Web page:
Trainspotting: The Book, The Movie, The CD, The Phenomenon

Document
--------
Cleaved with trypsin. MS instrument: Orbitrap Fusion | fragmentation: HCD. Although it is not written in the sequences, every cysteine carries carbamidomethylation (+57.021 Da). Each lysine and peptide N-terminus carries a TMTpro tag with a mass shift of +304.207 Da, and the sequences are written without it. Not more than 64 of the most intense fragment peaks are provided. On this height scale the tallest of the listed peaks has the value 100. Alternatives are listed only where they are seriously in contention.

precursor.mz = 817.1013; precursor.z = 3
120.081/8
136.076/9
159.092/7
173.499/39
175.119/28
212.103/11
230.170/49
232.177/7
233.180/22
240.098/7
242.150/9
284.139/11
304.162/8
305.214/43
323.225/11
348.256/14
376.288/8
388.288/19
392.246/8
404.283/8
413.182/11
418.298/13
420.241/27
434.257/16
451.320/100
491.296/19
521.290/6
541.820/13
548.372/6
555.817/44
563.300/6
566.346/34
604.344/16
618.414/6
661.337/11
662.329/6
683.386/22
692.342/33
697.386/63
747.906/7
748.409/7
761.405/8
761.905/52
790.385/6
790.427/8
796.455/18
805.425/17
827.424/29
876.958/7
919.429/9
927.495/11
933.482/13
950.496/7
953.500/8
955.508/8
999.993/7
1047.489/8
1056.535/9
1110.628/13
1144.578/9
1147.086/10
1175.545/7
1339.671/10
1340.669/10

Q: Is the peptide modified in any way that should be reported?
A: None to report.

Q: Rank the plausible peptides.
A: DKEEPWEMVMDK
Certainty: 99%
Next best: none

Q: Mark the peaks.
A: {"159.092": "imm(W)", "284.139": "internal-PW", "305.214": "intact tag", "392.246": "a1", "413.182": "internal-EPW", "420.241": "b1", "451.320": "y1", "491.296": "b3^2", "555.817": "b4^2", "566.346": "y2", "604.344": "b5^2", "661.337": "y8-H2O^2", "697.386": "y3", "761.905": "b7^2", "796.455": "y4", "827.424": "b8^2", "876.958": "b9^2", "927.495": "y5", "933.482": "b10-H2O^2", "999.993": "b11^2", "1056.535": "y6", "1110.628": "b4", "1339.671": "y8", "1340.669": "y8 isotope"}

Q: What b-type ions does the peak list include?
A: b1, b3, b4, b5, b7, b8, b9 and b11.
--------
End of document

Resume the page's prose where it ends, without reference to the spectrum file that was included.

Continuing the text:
To say that Irvine Welsh's debut novel Trainspotting has caused a bit of a stir is like saying a tornado has caused a bit of a breeze. In the three years since its release in the UK, the book has elicited literary acclaim, sharp criticism, and cultish adoration. Sales are edging toward the half-million mark. It has been made into a film, already huge in Britain and due here in July (hence the book's corresponding US release); a theater adaptation is in its second West End production; and Irvine Welsh has gone from being an unknown "schemie" (from the Edinburgh schemes, the equivalent of American projects) to being fodder for tabloid headlines and literary supplements alike. Since the book's release, Welsh has completed three more, but its impact is such that he is still, as often as not, referred to as the "Trainspotting author."A ferocious and beautifully written account of the Edinburgh drug subculture, Trainspotting is hilarious and horrifying, thought-provoking and nerve-jangling. Part of the book's success lies in the fact that it manages to bridge the yawning gap between the "important" and the entertaining -- you're as likely to spot someone in paint-flecked overalls devouring it on a bus as you are someone in elbow-leathered tweed interpreting it in the snug of a pub.If Trainspotting doesn't finally do away with ideas of Scotland as a land of haggis and Highland flings, then nothing will. It gives Scotland's sentimental gloss a harsh scouring, revealing a pattern of junk, booze, and wretched anger beneath. There are too many characters in the book to list here, and perhaps too many to keep straight (one of Trainspotting's few flaws). Welsh gives voice to maybe 10 of them. Multiple narratives have become a staple of contemporary fiction, perhaps tiresomely so, but Welsh's switchboard voices work well. Though essentially plotless, disjointed, and even confusing, the book surges toward its end with the unity of an angry mob.The five characters who make up the bulk of the narrative are Spud, Sick Boy, Begbie, Second Prize, and Rents -- a/k/a Danny Murphy, Simon Williamson, Frank Begbie, Rab McLaughlin, and Mark Renton. (The misanthropic Rents, an emotional fortress possessing nine-tenths of a university degree and an indestructible drug habit, might be described as a protagonist of sorts.) They represent the completely out-of-it, don't-give-a-bollocks types who reside quite a distance beyond the bounds of "normal" society, and much of the criticism that has been leveled at the book concerns its unadorned portrayal of the finer points of their depravity. There is scatological slapstick, including an incident involving Rents, a blocked toilet, and a misplaced opium suppository; frequent violence, often instigated by the sociopathic Begbie, who'd as soon shove a glass in your face as look at you; and sexual shenanigans of every conceivable distortion -- again, an incident involving Rents stands out, wherein he seduces his brother Billy's pregnant widow in the lavatory at Billy's wake:It's a wee bit like throwing the proverbial sausage up a close, but ah find ma stroke n she tightens up. Ah think aboot how close she is tae poppin and how far up ah am, an ah can see masel stickin it in the foetus's mooth. Some concept, a shag and a blow-job simultaneously.Trainspotting is full of such grim particulars. More alarmingly, for those eager to find a single cause for society's ills, the book also catalogues the minutiae of drug dependency, along with the justifications of the dependent. There is no doubt that many will read this book for a morbid, vicarious thrill, if not as the initiation into the dark pleasures of nihilism that Welsh's harshest critics would insist it is. D.H. Lawrence wrote:Moralists have always wondered helplessly why "morbid" tales need have been written. They need to be written because old things need to die and disintegrate before anything else can come to pass. Man must be stripped of himself. And it is a painful, sometimes ghastly process.As ghastly as Trainspotting sometimes is, it is a book that needed to have been written. These delinquents and little tyrants of Welsh's exist, and he neither patronizes them with labored dignity nor dismisses them as rotten-to-the-core, but lets them speak for themselves with eloquence, wit, and audacity.Trainspotting's dropouts seem to be beyond redemption, yet they somehow keep our sympathy. Surrounded by harshness, they maintain remarkable warmth and humor -- even occasional glimmers of compassion. Indeed, the pervasive gloom of their world makes these bright spots all the more radiant. Spud in particular is wonderfully good-natured, and it is agonizing to witness him struggling to sprout on such barren ground. "We'll nivir likesay, learn tae love oorsels, until we kin look eftir weaker things," he says, "likesay animals n that" -- which might sound platitudinous, except Spud knows that in the eyes of many, he and his ilk are little more than animals themselves. Not to mention that by saying anything so sentimental he is courting mockery, or even assault, from his cohorts. Even Rents, wallowing in the twisted satisfaction of violating his dead brother's wife, seems to ache with scuttled decency:Billy Boy told me I was ruining my life with that shite. He told me this on numerous occasions. It's been real Fuck. Fuck. Fuck. What's it aw aboot. Aw Billy. Aw fuck sakes. Ah didnaeThere are sections in Trainspotting to break your heart, and there are many more that are tear-jerkingly funny. Almost all of the characters share a relentless, paint-stripping sense of humor. Laughter, it seems, is the one thing keeping the lot of them from plunging further into the dark, and often the one thing keeping us from putting the book aside in exasperation. The humor is sarcastic, but also self-effacing -- born of frustration and powerlessness, as with the jibes directed at the fearsome Begbie:We collect aw his stupidest, most sexist and violent quotes tae use whin impersonating him whin he's no aroond. We kin make oorsels almost ill wi convulsive laughter. The game hus an edge: thinking aboot how he'd respond if he found oot. Sick Boy hus even started makin faces behind his back. One day, either one ay us or the baith ay us'll go too far, and be marked by fist, bottle or subjected tae 'the discipline ay the baseball bat.' (One ay Begbie's choice quotes.)"Ay," by the way, means "of." For non-Caledonian readers at least, the main problem with Trainspotting must be its use of dialect. Though crucial to the music and authenticity of the book, the dialect makes Trainspotting somewhat difficult to read. The book does supply a glossary in the back, which dutifully explains the meaning of words like labdick, poppy, and gadge. Yet even the glossary makes mistakes, usually of omission, like giving "tidy" the denotation of "nice," when its meaning is often closer to "tough" (as in "he's a tidy cunt"). The glossary can be useful, but the writing is much more powerful if the reader can relax and let the language flow. Even through the most difficult patches of dialect, Welsh provides sufficient context for the meaning to emerge.The controversial film adaptation of Trainspotting, directed by Danny Boyle of Shallow Grave fame, tones down the dialect somewhat, and sacrifices some of the book's vigor in the process. Miramax, the film's U.S. distributor, even went as far as to rerecord some of the thicker brogue, a move some might see as a cop-out. The film as a whole -- inevitably, perhaps -- is more stylish than provocative, more shocking than haunting, and possesses only a fraction of the depth and complexity that make the book such a masterpiece. John Hodge's screenplay gives us characters who, while degenerate enough, are not nearly as rude or savage as Welsh's; neither are they, conversely, as poignant as the book's. Too often the film goes for the quick, obvious laugh. Spud, for instance, is reduced to a farcical figure, almost a parody of the book's good-hearted bad boy. Indeed, if the book travels the entire spectrum between human dignity and depravity, Trainspotting -- the movie -- offers little more than a few rinsed-out shades of gray. And some of the book's trenchant internal monologues -- reflections on anything from British politics to Sean Connery's distinguished movie career -- sound hokey and forced when given the form of dialogue.These criticisms aside, however, stylish and shocking aren't bad qualities for a movie to aim for. Boyle also does a fine job of capturing the book's blend of comic and horrific surrealism -- visually the movie is quite stunning. The film also has a terrific soundtrack (Capitol Records), containing an eclectic selection of tracks ranging from Lou Reed's soporific "Perfect Day" to Underworld's techno-poppish "Born Slippy." The acting is more than adequate, despite the excessive hamming of Spud (Ewen Bremner), and the fact that anti-hero Renton's (Ewan McGregor) glam-brat is just a little too cute for comfort. Movie adaptations of literary works usually come up short, and Danny Boyle's Trainspotting is no exception; but this might be less due to the movie's weaknesses than the book's breathtaking power.The English writer Will Self recently criticized Welsh's Trainspotting, in an article for the Observer, for its insensitive treatment of the drug problem, for "turning human tragedy into belly laughs." It's true that there is no anti-drug "message" behind Trainspotting, but its stark depiction of junkie life -- even as we laugh -- is so distressing as to make a mockery of this claim. In his essay accompanying Nick Waplington's book of photography, The Wedding, Welsh writes: "Nick's camera illuminates and exposes; it does not judge." The same could be said of Welsh's work -- his refusal to be didactic both exhilarates and infuriates readers. Through sheer observation, unencumbered by interpretation or commentary, we learn more about the problem than can possibly be taught.